Giving people information about how much gas or electricity their neighbours use encourages them to use less energy, research shows.
People are also more motivated to use less gas or electricity if they think those who live near them care about saving the environment. The findings of the study could prove useful to energy providers and policy-makers as they work to help customers and citizens save energy.
Dr. Oliver Hauser of the University of Exeter Business School, one of the two lead authors of the study, said: "Many of us generally agree that reducing energy consumption is needed to help the environment and save our planet—but we have found to make it happen, we need to believe that others care about it too. People believe, rightly or wrongly, that a majority of those around them know what's right—and they are afraid that they might be told off if they behave in a different way."
Jon Jachimowicz of Columbia Business School, the other lead author of the study, said: "We found that when people believe their neighbours cared about energy conservation, they were more likely to subsequently save energy. This shows it is not only what most other people are doing that matters to us, but also whether we believe they care about this particular behaviour."
The US firm Opower sends over 60 million households around the world energy bills that show their own energy consumption in relation to how much energy their neighbours consume. Providing this information has led to customers decreasing their energy consumption—to date, this intervention has saved more than $2 billion USD in energy usage.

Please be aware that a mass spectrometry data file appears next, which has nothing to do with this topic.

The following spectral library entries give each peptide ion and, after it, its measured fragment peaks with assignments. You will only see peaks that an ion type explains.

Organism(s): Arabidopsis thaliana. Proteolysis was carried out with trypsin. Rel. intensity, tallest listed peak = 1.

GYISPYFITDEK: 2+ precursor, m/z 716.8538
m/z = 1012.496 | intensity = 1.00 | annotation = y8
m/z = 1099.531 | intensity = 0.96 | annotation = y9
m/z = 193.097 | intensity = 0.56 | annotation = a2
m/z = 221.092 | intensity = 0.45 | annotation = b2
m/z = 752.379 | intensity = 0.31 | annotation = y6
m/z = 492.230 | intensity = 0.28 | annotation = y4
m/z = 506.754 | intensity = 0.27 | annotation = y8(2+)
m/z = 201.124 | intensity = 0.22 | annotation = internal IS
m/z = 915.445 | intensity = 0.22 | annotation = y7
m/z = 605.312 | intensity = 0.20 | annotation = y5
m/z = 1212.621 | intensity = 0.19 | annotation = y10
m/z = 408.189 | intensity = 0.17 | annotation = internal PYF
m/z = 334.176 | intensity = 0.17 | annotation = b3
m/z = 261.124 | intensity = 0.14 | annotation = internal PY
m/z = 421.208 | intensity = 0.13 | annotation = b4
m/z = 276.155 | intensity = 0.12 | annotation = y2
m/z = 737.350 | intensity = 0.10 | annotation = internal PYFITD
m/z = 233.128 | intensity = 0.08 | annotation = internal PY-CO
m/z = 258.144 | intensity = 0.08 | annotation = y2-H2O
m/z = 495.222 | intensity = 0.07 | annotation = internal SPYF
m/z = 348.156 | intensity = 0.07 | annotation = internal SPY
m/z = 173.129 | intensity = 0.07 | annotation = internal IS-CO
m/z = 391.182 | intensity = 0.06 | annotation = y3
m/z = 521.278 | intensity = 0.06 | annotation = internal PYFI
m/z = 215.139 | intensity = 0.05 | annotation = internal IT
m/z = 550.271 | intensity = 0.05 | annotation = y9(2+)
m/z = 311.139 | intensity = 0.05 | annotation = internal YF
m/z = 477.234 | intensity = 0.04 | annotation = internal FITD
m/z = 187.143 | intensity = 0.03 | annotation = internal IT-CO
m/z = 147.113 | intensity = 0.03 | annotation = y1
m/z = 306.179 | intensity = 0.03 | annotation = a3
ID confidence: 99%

However, not all energy bills that contain this information have led to the same amount of energy savings. The new study, published in Nature Human Behaviour, analysed data from over 16 million households across the United States over seven years across the 27 U.S. states in which Opower operates, and found that the same "descriptive social norm" information on energy bills produced a 2.55 per cent reduction in energy savings in some states, but only led to a 0.81 per cent reduction in others.
Mr Jachimowicz said: "We were intrigued to see the same bill produce different effects on energy savings across the United States. Why did households in Minnesota respond more strongly to descriptive social norms than households in Indiana? We decided to investigate this by conducting an additional survey that elicited people's beliefs and attitudes about energy savings and the environment."
The researchers surveyed more than 2,000 individuals in the same 27 U.S. states where Opower operates and found in states where respondents indicated that their neighbours cared about saving energy, providing information about the energy use of neighbours was much more effective in changing behaviour. Another controlled experiment run by the academics as part of the same study provided more evidence which showed people are strongly influenced by what they believe their neighbours care about.
Dr. Hauser said: "In US states where people thought that their neighbours cared a lot about energy conservation, Opower's information about neighbours' energy consumption is associated with greater energy savings. In places where people thought that their neighbours did not care, it was associated with much lower energy savings."
"The behaviour of others can be used to encourage people to be more efficient in their energy use—both to save money and protect the environment. This is particularly true in places where people care what their neighbours think of them. We believe these findings could be extremely valuable for energy companies as they work to help customers save money and protect the environment."
The Critical Role of Second-Order Normative Beliefs in Predicting Energy Conservation is published in the journal Nature Human Behaviour.
Explore further: Company makes power bills more understandable, suggests how to save energy
The critical role of second-order normative beliefs in predicting energy conservation, Nature Human Behaviour (2018). DOI: 10.1038/s41562-018-0434-0 , https://www.nature.com/articles/s41562-018-0434-0